An XY ovary at 18d.g. The center of medullary region (md) is devoid of oocytes. Oocytes near the cortex (cr) region are undergoing degeneration (see arrowheads). Many oocytes are seen in the cortex region. Magnification, same as Fig. 9.

Fig. 10.

An XY ovary at 18d.g. The center of medullary region (md) is devoid of oocytes. Oocytes near the cortex (cr) region are undergoing degeneration (see arrowheads). Many oocytes are seen in the cortex region. Magnification, same as Fig. 9.

Fig. 11.

Electron micrograph of the medullar region of the XY ovary shown in Fig. 10. Two oocytes (indicated with *) are undergoing degeneration. Note synaptonemal complexes in one of these oocytes (indicated by arrowheads). Epithelial cells (cp) around oocytes show characteristics of undifferentiated ovarian cells. A thin basal lamina (bl) separates the epithelial sex cord from stromal cells (st). bv, Blood vessels. Magnification, × 45 000.

Fig. 11.

Electron micrograph of the medullar region of the XY ovary shown in Fig. 10. Two oocytes (indicated with *) are undergoing degeneration. Note synaptonemal complexes in one of these oocytes (indicated by arrowheads). Epithelial cells (cp) around oocytes show characteristics of undifferentiated ovarian cells. A thin basal lamina (bl) separates the epithelial sex cord from stromal cells (st). bv, Blood vessels. Magnification, × 45 000.

During the second week after birth, follicles had initiated growth in the medullary region of the control XX ovary and they were often undergoing atresia (Fig. 12, 13). In contrast, the XY ovary contained primordial and growing follicles only in the cortex region (Fig. 14). The medullary region was occupied by remnants of sterile sex cords surrounded by stromal tissue (Fig. 14, 15). Around one month after birth, the medullary cords were no longer distinguishable in the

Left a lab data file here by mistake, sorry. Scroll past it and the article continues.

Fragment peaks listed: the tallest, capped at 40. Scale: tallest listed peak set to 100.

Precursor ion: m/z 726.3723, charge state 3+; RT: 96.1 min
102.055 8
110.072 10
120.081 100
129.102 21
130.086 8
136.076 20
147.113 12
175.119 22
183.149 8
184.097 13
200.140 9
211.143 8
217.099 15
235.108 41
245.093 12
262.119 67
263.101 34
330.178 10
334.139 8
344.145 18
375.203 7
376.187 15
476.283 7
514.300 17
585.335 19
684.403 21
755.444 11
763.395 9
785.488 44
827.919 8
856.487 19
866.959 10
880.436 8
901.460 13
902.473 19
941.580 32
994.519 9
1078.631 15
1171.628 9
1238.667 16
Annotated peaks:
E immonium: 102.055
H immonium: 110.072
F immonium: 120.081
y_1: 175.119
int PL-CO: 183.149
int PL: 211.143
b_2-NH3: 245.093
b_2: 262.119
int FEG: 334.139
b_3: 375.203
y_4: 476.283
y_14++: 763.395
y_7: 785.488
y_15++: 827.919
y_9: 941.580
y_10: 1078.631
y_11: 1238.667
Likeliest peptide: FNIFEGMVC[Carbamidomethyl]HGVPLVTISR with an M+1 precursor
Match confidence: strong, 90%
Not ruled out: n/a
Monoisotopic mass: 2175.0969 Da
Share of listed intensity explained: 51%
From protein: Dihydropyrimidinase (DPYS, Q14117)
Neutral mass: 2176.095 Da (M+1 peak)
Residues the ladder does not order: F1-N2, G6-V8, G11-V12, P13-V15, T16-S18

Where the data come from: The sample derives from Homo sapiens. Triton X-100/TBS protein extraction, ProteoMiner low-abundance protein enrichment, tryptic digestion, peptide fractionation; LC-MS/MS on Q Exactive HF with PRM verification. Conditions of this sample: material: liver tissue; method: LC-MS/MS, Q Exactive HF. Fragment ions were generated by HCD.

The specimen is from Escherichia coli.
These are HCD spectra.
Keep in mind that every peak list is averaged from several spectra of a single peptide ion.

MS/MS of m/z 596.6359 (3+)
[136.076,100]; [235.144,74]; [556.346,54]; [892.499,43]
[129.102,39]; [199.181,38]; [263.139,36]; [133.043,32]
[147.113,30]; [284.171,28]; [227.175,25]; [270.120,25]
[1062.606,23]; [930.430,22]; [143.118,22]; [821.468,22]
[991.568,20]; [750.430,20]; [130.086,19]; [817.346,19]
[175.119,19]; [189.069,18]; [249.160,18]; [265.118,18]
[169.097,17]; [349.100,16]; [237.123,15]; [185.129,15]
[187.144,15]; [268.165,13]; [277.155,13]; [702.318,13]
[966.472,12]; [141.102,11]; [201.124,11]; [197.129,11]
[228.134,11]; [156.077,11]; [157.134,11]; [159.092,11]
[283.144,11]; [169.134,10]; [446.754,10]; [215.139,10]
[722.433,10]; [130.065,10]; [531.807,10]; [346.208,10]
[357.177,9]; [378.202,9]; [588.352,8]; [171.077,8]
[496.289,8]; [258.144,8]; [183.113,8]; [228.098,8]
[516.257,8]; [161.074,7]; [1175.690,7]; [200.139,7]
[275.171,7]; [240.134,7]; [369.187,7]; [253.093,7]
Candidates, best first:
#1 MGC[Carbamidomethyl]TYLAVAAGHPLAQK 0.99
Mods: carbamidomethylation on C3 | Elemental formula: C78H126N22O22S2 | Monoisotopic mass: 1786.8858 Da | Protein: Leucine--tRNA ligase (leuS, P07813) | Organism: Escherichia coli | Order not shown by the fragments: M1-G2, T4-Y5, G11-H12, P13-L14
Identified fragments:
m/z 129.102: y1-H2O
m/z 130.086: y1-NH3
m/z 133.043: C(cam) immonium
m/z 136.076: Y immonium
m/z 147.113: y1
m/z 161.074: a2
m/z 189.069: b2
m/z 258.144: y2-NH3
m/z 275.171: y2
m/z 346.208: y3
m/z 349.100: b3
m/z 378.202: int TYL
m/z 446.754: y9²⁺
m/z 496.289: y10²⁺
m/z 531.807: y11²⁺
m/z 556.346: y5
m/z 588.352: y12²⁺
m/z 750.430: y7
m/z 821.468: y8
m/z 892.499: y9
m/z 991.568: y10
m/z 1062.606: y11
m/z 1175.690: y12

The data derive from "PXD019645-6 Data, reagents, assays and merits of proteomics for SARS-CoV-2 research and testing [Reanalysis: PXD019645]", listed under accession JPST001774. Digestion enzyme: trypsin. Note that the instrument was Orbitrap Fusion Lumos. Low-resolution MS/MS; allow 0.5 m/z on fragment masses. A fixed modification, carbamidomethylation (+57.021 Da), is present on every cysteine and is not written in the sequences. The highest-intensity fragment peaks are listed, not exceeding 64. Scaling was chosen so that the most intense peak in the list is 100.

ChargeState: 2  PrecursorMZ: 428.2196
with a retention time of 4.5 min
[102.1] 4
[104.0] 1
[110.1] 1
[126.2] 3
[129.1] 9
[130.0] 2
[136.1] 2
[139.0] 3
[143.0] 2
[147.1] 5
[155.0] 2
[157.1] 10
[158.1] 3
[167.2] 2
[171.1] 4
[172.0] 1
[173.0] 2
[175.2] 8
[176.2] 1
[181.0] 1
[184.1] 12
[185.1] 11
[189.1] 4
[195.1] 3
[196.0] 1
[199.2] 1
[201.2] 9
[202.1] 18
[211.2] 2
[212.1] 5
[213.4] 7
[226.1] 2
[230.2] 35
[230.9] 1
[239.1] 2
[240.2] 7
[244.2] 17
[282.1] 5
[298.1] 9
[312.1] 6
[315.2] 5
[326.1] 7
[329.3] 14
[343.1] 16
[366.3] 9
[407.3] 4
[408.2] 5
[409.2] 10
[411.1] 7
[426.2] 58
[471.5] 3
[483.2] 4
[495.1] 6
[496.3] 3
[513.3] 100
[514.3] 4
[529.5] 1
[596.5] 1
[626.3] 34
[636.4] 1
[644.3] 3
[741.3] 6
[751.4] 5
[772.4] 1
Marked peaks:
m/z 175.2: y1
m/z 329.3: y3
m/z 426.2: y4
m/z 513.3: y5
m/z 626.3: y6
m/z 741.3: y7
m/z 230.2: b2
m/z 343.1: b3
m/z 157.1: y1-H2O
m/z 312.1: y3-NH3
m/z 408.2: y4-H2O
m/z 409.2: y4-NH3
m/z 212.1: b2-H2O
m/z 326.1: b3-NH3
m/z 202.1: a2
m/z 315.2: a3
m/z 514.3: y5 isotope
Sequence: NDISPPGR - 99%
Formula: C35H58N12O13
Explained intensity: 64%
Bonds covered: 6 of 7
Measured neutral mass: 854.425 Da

Fig. 12.

An XX ovary at 12 days pp. The section was cut through the center region including the rete ovary (ro). Follicles have initiated growth in the medullary region (md). Many are undergoing atresia (see arrowheads). The cortex region (cr) is occupied by primordial follicles. The bar indicates 0 · 1 mm.

Fig. 12.

An XX ovary at 12 days pp. The section was cut through the center region including the rete ovary (ro). Follicles have initiated growth in the medullary region (md). Many are undergoing atresia (see arrowheads). The cortex region (cr) is occupied by primordial follicles. The bar indicates 0 · 1 mm.

Fig. 13.

Part of the XX ovary shown in Fig. 12. Follicles in the medullary region, formed with cuboidai follicular cells (fc) and large oocytes (oo), are undergoing atresia. The rete ovary (ro) is formed by compacted epithelial cells (indicated by arrowheads), which occasionally continue to a lumen (indicated with *). The bar indicates 0 · 1mm.

Fig. 13.

Part of the XX ovary shown in Fig. 12. Follicles in the medullary region, formed with cuboidai follicular cells (fc) and large oocytes (oo), are undergoing atresia. The rete ovary (ro) is formed by compacted epithelial cells (indicated by arrowheads), which occasionally continue to a lumen (indicated with *). The bar indicates 0 · 1mm.

Fig. 14.

An XY ovary at 11 days pp. The medullary region (md) is completely devoid of follicles, and occupied by remnants of sex cords. Primordial and growing follicles are seen in the cortex region (cr). Magnification, same as Fig. 12.

Fig. 14.

An XY ovary at 11 days pp. The medullary region (md) is completely devoid of follicles, and occupied by remnants of sex cords. Primordial and growing follicles are seen in the cortex region (cr). Magnification, same as Fig. 12.